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Tag Archives: Social Security

I don’t want this kind of trust fund


“Social Security tax receipts for the first half of 2010: $346.9 billion; Social Security benefits payments for the same period: $347.3 billion. Before this year, projections have always been that Social Security wouldn’t cross that line into negative cash flow for five years or so. Now it’s a reality. Congress has been spending Social Security’s positive cash flow for years. Now there’s no positive cash flow to spend.”

Michael Tanner of the Cato Institute “the Trust Fund contains no actual assets. The government bonds it holds are simply a form of IOU, a measure of how much money the government owes the system. It says nothing about where the government will get the money to pay back those IOUs.”  In other words, the Trust Fund doesn’t actually have any real money in it.”


I’ve posted a bit on my concerns with our governments unfunded liabilities. Social Security is a disaster in the making unless we undertake some serious reforms.  There are claims that the trust fund will keep Social Security solvent until 2037, that is of course if you don’t consider that there is no trust fund and the government will have to tax or borrow the money in order to pay it out.

Personally would like to see Social Security privatized while protecting those too close to retirement to take advantage of reforms. I would settle for some simple changes, such as rasing the retirement age and removing the income limit on contributions. When SSI was created the average life expectancy was about 62 or 63 years. The thought was the people would not draw on their SSI benefits for many years before they died. Now life expectancy exceeds the retirement age by roughly 15 years, which really screws up the actuarial calculations.

Others propose means testing, but I don’t agree with this approach because SSI is supposed to be insurance not welfare. If people pay in to the system for years, they deserve to get their money back. Otherwise we will reward bad behavior and penalize good behavior. An example, let’s say we have two workers who both average $75,000 in income for their lifetime and pay in pay roughly $500,000 (including employers contributions). Let’s say that worker 1 also saves 10% of his income in a 401K and invests wisely and is able to save another $1 million for his retirement. Worker 2 doesn’t contribute much to his 401K or personal savings, uses the cash to buy a Harley and a boat, and ends up with $100,000 in savings at retirement. We then apply means testing and Worker 1 gets nothing and Worker 2 gets nearly his full SSI benefit. Is this fair and reasonable, I think not.

To make matters worse, we have an Adminstration in the White House that this that there is not a problem and we don’t need to do anything about it.  The article by Charles Krauthammer sums things up nicely.

http://www.nationalreview.com/articles/261893/obama-s-social-security-hoax-charles-krauthammer

 

 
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Posted by on March 11, 2011 in Unfunded Liabilities

 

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Impending Doom?


Most people are not aware of a financial crisis which may be even worse than our Federal Government issues with the budget deficit and unfunded liabilities for Social Security and Medicare. The local and state unfunded pension crisis is something that you should care about because it is big and it is coming soon. Many cities pensions are just a few years away from running out of money.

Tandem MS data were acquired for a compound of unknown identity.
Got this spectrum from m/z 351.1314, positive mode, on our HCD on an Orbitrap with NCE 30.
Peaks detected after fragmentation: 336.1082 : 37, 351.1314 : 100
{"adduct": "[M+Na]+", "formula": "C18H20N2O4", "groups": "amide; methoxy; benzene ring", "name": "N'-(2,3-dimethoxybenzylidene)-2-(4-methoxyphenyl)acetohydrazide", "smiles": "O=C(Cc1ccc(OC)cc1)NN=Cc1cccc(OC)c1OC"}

From a the report, The Crisis in Local Government Pensions in the United States by Robert Novy‐Marx, Univ of Rochester and Nberjoshua Rauh, Kellogg School of Management courtesy of the Heritage’s Foundry. full report

Chicago takes first prize in underfunded city pensions, and this in a state that already has such seriously underfunded state employee pension plans that each household in the city already owes $29,000 just for the state plans. The authors estimate that the combined underfunding of the two jurisdictions equals about $71,000 per household.

However, other city pension funds are so underfunded that they could run out of money in the next few years regardless of the amount owed per household. In order, the first 10 to run out of money unless they do some major reforms quickly are as follows:

1. Philadelphia: $9 billion underfunding ($16,700 per household) in 2015
2. Chicago: $45 billion underfunding ($42,000 per household) in 2019
3. Boston: $7.5 billion underfunding ($31,000 per household) in 2019
4. Cincinnati: $4 billion underfunding ($15,700 per household) in 2020
5. St. Paul, MN: $1.4 billion underfunding ($13,700 per household) in 2020
6. Jacksonville, FL: $4 billion underfunding ($13,000 per household) in 2020
7. New York City: $122 billion underfunding ($38,900 per household in 2021
8. Baltimore: $3.7 billion underfunding ($15,400 per household) in 2022
9. Detroit: $6.4 billion underfunding ($18,600 per household) in 2023
10. Fort Worth, TX: $2 billion underfunding ($7,200 per household) in 2023

The paper goes on to report that the total of State and Municipal unfunded liabilities is over $3 trillion. California alone has a $500 billion unfunded liability.

The time has come to reform these pensions. Contributions by public union members must increase. The retirement age to receive a full pension must be raised (with the possible exception of Police and Fire pensions due to the physical demands of these jobs). Pension benefits have to be reduced for younger workers and those who are not immediately dependent upon the benefits.